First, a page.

I took several days to finish this slim book; so potent are these stories. They are the work of an original and powerful imagination, a significant writing talent, and a sensitive mind – in that order. Tejaswini Apte-Rahm is such a precociously successful writer that I almost fear for her, because the one thing her writing seems to lack – understandably, since this is her first book – is the conviction that there are things infinitely more significant than writing.
It is not a conviction that comes easily to those whose calling is to write. Thus, the back jacket describes these stories as “dark, richly layered and emotionally complex” – all true – but it prefaces this by calling them “funny”, which could not be further from the truth. This book is funny in the sense that it is funny to turn a turtle on its back and watch it flail about. Only the cruel and senseless will laugh.
The kingdom of anguish
No. These ten stories, which are a collection in the truest sense, stand-alone stories which have in common only the mind of the author, are about despair. One might say they track the kingdom of despair, and find it penetrating every nook and cranny of the human experience, every seemingly dear relationship and every seemingly safe space.
Here we experience despair from the inside out, in those stories which therefore turn surreal, such as The Mall – about a woman trapped in a shopping mall for months and years – and Cotton – where a person obsessed with the indoors and upholstery finds the stuffing literally coming out of her own self – and we see it with more ordinary detachment in others like Mili – where a pair of old lovers meet again, with breathless and yet pointless enthusiasm – and in the titular story, in which two old men, steeped in their own worlds, fight for supremacy.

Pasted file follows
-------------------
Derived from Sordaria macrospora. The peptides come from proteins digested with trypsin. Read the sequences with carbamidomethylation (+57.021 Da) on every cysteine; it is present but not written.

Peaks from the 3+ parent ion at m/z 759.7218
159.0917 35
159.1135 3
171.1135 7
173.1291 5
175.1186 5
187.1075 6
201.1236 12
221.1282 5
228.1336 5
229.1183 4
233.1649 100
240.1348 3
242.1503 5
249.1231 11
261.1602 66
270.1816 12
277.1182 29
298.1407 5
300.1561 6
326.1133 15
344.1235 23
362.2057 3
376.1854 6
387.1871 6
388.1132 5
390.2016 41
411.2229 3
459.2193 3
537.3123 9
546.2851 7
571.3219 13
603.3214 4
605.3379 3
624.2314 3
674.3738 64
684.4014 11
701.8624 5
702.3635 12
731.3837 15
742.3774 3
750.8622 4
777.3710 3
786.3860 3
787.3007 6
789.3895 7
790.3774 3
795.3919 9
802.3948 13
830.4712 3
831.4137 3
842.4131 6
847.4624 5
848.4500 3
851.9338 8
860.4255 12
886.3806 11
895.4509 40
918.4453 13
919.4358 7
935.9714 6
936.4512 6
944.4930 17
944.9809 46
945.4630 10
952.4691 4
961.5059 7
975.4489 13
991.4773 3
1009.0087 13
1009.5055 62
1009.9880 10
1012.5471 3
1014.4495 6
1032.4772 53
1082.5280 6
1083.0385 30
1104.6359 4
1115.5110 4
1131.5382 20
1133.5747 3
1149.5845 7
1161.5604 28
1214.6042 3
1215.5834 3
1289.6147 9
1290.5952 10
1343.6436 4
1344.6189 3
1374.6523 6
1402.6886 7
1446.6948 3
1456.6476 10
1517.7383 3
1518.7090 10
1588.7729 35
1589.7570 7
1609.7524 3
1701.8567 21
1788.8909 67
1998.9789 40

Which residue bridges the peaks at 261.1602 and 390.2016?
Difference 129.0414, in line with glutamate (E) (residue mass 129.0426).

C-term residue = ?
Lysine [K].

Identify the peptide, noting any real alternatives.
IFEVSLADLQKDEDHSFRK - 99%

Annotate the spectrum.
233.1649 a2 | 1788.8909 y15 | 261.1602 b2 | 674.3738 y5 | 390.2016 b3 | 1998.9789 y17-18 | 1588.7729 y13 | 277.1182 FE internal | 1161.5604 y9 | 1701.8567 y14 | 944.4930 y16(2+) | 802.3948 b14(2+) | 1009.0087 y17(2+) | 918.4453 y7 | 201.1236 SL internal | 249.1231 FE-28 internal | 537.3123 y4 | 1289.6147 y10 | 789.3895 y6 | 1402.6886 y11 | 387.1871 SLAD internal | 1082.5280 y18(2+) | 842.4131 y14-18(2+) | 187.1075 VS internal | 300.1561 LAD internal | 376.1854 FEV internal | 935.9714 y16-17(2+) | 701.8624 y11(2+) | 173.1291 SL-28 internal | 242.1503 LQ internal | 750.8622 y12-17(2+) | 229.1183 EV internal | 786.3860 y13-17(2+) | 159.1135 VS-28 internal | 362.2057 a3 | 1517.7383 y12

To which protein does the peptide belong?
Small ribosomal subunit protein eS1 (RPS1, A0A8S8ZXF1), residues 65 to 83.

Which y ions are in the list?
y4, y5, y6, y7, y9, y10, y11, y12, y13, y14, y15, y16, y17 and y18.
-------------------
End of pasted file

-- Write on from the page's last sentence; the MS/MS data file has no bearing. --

And we also take hold of it from in-between stand-points, from the minds of little children and from broken, half-insane minds. Apte-Rahm is able to control all of these perspectives.
Where she falters is in handling more mundane circumstances and relationships, as in the two weakest (relatively speaking) stories in this book – Homo Coleoptera, which features a middle aged husband and wife, and Drinks at Seven – about a group of friends meeting one evening. In these situations, where there is no single mind to burrow deep into, nor any overwhelming passion driving the interaction between the characters, despair too has a hard time making its presence felt. So the writer introduces it with savage over-eagerness. It is a sign that she has begun to care more for the dramatic effect of her stories than for the people involved in them.
No compromises with the truth
But for the most part, it is her truthfulness that is striking. For example, Thank God for Star Trek is a story about an eleven-year-old girl who lives alone with her mother in Mumbai. The child is troubled because there is something amiss with her mother’s mood – and her mother, of course, is her whole world. A vast and nameless despondency overwhelms the girl, a sensation we have all experienced, not only as children, but as children with the most abandon. Here is the girl, one ordinary evening, waiting for her mother to come home: